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Old 08-15-2011, 03:28 PM   #1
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Cummins 330B impeller

Why are impellers rubber? Why can't they be a geared metal vane pump of some kind?

In this day of high technology, why do we have to live with changing out our impellers every 1-2 or 3 years? I have never understood this.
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Old 08-15-2011, 03:51 PM   #2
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RE: Cummins 330B impeller

Maybe the metal gear or vane pumps need lubrication? Except for a centrifugal pump I don't remember seeing them in a non oil application.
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Old 08-15-2011, 04:06 PM   #3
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RE: Cummins 330B impeller

Rubber impeller pumps are self-priming. Geared pumps are not.

You need self-priming if the pump is above the waterline.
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Old 08-15-2011, 04:21 PM   #4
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RE: Cummins 330B impeller

Quote:
SeaHorse II wrote:
Why are impellers rubber? Why can't they be a geared metal vane pump of some kind?

In this day of high technology, why do we have to live with changing out our impellers every 1-2 or 3 years? I have never understood this.
Oh Walt! Did you have to change your impeller? :sniff: :smile:*

I, too, change them out every 2-3 years depending on the hours but, until a frustrating experience with the Sherwood pump impeller removal/replacement this spring, have never found it an particularly onerous, difficult or expensive exercise.

Just had Tony Athens' Seaboard Marine raw water pump installed. Neoprene impeller that looks beefy and easier to change out. Time will tell if it was worth it. The yard did opine that it looked like a quality product and asked where I found it.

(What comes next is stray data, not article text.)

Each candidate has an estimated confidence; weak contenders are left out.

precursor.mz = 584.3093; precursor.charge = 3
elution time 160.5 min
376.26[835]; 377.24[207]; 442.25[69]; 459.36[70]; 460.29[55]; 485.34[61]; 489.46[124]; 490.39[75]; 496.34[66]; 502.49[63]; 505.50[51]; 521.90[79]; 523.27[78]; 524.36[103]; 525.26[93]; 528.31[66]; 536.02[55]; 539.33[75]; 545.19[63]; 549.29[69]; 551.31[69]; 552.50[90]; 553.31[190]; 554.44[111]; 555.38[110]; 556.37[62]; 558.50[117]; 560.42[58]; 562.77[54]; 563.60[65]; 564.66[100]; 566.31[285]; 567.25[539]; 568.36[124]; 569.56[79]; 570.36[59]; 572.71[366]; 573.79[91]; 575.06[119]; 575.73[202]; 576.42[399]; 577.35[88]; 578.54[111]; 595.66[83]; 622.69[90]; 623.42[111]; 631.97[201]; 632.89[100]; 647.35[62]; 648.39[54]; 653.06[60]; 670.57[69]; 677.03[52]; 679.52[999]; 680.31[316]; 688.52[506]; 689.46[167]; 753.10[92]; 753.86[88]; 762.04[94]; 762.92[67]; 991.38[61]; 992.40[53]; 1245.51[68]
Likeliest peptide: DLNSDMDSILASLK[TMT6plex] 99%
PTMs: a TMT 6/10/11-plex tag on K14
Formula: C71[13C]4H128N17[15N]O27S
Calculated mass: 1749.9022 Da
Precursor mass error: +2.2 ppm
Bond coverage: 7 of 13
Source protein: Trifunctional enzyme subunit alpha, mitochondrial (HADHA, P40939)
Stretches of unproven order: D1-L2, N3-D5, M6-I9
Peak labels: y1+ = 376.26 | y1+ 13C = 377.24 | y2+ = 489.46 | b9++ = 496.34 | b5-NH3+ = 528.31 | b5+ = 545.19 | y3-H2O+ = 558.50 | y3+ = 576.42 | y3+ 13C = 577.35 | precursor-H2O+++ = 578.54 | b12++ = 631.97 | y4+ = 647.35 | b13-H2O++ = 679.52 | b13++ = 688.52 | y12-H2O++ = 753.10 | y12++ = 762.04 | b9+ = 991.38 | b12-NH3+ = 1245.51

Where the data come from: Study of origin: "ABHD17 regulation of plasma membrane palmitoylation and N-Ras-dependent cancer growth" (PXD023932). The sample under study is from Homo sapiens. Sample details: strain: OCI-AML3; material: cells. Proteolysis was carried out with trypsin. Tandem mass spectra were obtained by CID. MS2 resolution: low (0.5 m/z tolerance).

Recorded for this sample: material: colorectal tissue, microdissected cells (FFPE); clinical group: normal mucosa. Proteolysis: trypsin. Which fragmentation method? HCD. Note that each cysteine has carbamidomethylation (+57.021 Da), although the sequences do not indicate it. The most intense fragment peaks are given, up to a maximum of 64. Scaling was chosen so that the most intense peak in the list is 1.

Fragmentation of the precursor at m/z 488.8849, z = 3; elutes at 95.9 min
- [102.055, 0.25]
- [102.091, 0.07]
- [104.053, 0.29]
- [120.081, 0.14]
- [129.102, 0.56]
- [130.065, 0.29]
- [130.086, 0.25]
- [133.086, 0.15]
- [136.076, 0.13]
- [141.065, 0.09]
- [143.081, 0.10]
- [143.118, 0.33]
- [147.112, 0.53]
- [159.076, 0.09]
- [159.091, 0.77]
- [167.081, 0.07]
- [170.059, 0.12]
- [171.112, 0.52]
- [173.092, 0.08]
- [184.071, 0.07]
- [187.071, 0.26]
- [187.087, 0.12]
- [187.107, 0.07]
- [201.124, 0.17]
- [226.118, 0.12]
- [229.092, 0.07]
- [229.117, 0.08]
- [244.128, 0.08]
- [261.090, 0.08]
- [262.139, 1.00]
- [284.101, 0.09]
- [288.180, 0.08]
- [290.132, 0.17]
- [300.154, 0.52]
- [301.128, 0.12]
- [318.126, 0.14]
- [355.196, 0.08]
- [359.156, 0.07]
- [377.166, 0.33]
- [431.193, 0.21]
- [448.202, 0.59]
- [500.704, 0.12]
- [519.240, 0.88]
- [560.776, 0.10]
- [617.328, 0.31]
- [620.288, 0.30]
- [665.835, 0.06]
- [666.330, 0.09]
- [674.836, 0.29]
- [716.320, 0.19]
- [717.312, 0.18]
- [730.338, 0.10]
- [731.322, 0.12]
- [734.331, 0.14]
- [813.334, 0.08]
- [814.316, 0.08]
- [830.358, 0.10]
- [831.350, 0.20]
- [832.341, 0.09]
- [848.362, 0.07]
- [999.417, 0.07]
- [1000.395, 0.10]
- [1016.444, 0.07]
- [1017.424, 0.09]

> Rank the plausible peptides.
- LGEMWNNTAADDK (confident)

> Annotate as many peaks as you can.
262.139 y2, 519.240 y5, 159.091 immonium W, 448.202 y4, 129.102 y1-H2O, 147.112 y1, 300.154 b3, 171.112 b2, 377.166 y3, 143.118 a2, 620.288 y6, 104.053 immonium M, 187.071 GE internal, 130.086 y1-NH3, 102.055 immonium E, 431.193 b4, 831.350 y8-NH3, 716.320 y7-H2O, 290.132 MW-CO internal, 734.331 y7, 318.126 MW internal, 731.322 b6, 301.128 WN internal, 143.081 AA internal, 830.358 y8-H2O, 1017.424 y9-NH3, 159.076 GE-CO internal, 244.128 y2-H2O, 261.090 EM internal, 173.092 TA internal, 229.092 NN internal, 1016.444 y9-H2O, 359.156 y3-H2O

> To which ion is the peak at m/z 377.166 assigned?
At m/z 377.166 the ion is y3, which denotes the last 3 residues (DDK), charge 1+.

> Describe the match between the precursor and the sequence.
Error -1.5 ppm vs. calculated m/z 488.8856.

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Old 08-15-2011, 04:28 PM   #5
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Cummins 330B impeller

I'm sure there is an expert opinion from somebody on the site.*
But in as few words as possible, A rubber impeller pump creates a significant amount of lift that raising the water several feet above its source, before it reaches the pump impeller, without being primed first.* It's the best pump for our application of drawing raw water into our engines cooling system that is usually above water level.
Gear pumps and rotary vain (slinger) pumps have very little lift capability and must be bathed in or have the liquid (water) very close to the pump intake.
Gear pumps are great for some applications, like moving fairly high viscosity liquids between containers. Rotary pumps can pump very hot liquids, like your engines internal coolant, without damage.* In agriculture, rotary vain pumps for years can reliably take a low pressure water source and pressurize it to much higher levels and spray it through a nozzle to water fields or spray insecticides on crops.
They all have their purposes and this just happens to be the best type of pump for our circumstances. The downside is the impeller rubs against the cam block and pump housing to create the lift and which also causes it to wear out.



-- Edited by Edelweiss on Monday 15th of August 2011 04:48:42 PM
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Old 08-15-2011, 09:53 PM   #6